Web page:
p
o
e
m
s

Where the first one came from,

we’ll never know, but once it landed,

it did what arrows do—it pointed.

The headlines read New Shape Discovered:

Arrow Invents the Straight and Narrow.

Children who had been content to trail

snails around the patio suddenly made

a gesture we’d never seen before—

holding one arm out in front of their chests

then curling in all but the longest finger.

They wanted to go to the playground

and slide down the slide with determined

smiles. They pointed at the girl with a blotch

of tomato soup on her shirt, the ape with alopecia,

and laughed with an unfriendly new note

in their laughter. Arrows led to purchases.

Arrows led to adieus. A simple shape

had turned us all from cars into ambulances,

keening with intent. The weatherman no longer

ambled aimlessly around our T.V. screen.

When he pointed at Chicago then Boston,

the people sitting on sofas in those cities

suddenly felt how very different from one another

they were. Dogs pulled at their leashes,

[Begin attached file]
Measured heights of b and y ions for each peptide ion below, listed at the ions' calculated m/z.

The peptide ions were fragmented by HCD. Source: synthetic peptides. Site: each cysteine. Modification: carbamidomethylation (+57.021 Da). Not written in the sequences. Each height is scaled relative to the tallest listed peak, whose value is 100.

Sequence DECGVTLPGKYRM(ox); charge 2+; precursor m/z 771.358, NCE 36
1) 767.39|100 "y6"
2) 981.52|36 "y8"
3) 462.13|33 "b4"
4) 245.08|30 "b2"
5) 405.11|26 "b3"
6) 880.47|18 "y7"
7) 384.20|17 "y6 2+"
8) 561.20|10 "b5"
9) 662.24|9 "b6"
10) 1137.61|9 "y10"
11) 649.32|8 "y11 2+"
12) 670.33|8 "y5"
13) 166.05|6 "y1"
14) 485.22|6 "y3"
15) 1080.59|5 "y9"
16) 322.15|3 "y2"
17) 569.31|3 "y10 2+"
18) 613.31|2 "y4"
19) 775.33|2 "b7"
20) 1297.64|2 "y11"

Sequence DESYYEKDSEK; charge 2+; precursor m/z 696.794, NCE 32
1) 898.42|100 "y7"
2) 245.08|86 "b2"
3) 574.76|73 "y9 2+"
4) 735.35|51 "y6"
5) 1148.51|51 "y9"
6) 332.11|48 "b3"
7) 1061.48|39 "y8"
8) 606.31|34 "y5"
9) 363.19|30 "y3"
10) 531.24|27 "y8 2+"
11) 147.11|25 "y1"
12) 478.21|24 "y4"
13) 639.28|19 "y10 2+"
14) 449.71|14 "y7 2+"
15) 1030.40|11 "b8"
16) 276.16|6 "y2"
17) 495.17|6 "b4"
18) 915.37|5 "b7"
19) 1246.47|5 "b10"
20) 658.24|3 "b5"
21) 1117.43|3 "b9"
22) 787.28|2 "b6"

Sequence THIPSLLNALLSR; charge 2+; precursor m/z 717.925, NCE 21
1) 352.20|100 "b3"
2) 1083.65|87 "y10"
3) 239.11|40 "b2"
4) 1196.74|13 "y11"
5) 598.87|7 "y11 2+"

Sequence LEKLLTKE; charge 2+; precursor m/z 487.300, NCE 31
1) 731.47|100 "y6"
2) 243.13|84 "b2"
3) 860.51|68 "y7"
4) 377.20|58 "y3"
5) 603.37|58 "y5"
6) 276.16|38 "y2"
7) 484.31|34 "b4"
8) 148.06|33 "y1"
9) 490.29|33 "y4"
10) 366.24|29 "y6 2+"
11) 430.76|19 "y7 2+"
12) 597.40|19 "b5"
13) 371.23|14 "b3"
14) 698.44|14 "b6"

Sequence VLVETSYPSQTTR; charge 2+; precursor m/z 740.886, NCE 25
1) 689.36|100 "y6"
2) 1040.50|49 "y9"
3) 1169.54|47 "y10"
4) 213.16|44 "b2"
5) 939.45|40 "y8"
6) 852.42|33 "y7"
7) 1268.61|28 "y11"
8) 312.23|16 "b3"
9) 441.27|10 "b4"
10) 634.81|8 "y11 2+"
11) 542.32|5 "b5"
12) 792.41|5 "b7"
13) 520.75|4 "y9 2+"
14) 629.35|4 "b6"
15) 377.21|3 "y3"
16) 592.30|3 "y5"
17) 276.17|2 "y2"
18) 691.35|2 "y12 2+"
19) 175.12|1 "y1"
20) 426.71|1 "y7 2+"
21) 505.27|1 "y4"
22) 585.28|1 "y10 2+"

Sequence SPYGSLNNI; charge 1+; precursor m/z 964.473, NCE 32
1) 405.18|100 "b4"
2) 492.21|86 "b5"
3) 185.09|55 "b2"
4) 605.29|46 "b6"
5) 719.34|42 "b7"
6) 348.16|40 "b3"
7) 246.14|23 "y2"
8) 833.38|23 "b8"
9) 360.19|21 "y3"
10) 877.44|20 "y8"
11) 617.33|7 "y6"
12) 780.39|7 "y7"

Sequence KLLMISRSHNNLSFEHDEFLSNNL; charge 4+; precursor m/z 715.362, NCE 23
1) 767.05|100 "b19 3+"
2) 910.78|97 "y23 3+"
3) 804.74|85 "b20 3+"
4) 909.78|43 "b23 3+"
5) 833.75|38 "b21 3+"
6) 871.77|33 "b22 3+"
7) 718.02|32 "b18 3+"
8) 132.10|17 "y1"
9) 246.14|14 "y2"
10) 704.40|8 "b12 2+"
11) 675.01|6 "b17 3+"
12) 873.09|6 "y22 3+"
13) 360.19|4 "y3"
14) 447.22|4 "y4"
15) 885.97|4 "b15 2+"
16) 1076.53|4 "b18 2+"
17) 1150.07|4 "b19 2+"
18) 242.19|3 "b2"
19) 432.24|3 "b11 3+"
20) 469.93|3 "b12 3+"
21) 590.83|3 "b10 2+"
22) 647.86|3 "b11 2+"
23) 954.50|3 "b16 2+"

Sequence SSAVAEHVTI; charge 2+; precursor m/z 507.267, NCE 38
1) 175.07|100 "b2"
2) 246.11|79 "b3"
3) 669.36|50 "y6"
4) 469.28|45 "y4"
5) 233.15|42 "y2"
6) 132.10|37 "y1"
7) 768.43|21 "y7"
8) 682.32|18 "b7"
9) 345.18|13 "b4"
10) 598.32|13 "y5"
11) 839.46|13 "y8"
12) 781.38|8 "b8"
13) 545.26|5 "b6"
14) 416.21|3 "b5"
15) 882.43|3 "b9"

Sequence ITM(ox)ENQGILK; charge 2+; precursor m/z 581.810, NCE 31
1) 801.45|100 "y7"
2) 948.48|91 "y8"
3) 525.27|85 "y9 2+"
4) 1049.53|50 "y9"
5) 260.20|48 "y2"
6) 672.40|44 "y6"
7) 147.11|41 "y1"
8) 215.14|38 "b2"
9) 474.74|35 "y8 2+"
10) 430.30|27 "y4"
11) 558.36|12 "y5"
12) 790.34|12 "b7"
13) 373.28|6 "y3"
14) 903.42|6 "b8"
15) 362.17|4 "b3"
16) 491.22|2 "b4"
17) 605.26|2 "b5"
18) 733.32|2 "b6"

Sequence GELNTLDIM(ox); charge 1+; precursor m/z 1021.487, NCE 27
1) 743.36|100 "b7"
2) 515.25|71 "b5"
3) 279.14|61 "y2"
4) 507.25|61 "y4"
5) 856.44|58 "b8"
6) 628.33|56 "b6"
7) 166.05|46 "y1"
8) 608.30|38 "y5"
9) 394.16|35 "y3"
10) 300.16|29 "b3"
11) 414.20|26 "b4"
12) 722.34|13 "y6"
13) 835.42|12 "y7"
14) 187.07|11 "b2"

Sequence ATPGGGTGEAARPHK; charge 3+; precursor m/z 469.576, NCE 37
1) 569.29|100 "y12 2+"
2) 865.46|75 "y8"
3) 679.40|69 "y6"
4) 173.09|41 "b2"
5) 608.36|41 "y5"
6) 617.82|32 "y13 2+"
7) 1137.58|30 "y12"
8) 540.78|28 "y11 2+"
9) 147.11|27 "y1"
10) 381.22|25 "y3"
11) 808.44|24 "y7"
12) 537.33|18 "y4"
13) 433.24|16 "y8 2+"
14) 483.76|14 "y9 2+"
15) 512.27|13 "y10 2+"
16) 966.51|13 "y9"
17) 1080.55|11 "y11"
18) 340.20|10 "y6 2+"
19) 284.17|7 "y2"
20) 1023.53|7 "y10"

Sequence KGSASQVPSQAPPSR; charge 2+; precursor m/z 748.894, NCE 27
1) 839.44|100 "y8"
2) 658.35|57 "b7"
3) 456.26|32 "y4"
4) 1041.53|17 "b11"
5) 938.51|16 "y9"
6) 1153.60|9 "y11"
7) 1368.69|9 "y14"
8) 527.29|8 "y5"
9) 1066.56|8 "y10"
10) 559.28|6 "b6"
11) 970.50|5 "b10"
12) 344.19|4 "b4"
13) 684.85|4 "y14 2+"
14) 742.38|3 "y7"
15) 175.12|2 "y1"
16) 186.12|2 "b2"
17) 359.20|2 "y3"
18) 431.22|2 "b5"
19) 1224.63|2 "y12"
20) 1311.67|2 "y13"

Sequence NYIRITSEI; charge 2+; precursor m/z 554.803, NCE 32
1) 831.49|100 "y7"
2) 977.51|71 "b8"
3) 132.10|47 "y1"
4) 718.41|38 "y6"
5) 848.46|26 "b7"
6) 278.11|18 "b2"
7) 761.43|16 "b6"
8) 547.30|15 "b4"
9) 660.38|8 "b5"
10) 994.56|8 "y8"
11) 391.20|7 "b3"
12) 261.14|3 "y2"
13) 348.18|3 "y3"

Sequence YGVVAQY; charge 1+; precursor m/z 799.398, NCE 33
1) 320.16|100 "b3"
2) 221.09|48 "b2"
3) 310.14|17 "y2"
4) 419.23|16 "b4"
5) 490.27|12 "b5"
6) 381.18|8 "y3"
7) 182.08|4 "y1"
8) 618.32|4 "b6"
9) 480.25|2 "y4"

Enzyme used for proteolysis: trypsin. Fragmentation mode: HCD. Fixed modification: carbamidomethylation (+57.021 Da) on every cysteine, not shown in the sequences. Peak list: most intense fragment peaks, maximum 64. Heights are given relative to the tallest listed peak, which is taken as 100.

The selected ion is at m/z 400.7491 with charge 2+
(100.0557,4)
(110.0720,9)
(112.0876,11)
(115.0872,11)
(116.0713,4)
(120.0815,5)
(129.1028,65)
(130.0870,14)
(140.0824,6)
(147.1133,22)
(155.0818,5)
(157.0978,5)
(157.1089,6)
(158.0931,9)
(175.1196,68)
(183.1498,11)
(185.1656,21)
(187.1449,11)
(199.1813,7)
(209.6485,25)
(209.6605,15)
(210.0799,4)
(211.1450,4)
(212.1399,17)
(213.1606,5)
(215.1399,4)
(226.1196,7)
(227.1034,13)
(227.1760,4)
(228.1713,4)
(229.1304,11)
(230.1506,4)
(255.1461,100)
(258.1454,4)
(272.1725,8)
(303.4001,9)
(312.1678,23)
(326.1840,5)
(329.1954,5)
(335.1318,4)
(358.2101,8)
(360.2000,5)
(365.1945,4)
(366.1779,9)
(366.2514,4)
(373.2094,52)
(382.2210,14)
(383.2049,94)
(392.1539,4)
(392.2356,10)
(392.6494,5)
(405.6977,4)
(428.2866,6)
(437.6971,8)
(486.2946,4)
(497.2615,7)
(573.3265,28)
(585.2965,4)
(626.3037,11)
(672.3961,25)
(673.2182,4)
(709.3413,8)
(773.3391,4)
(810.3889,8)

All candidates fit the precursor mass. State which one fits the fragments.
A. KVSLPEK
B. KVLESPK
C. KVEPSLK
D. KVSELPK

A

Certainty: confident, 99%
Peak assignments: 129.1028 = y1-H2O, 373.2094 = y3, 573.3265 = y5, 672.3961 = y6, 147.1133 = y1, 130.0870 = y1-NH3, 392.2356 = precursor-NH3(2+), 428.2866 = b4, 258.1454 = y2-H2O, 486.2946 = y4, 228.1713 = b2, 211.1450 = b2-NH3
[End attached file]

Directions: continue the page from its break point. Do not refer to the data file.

sparrows vectored through trees, knitters turned

to welding. Though there was no denying that

the “this way up” signs on parcels meant that

more vases arrived at their destinations intact,

the new words that mushroomed into being

were problematic—initiative, tomorrow, your fault,

mine. Couples sat in restaurants launching them

back and forth over the bread basket.

Soon we’d invent bows, cannons, guns.

Matthea Harvey is the author of Sad Little Breathing Machine and Pity the Bathtub Its Forced Embrace of the Human Form. Her third book of poems, Modern Life, was a finalist for the National Book Critics Circle Award and a New York Times Notable Book.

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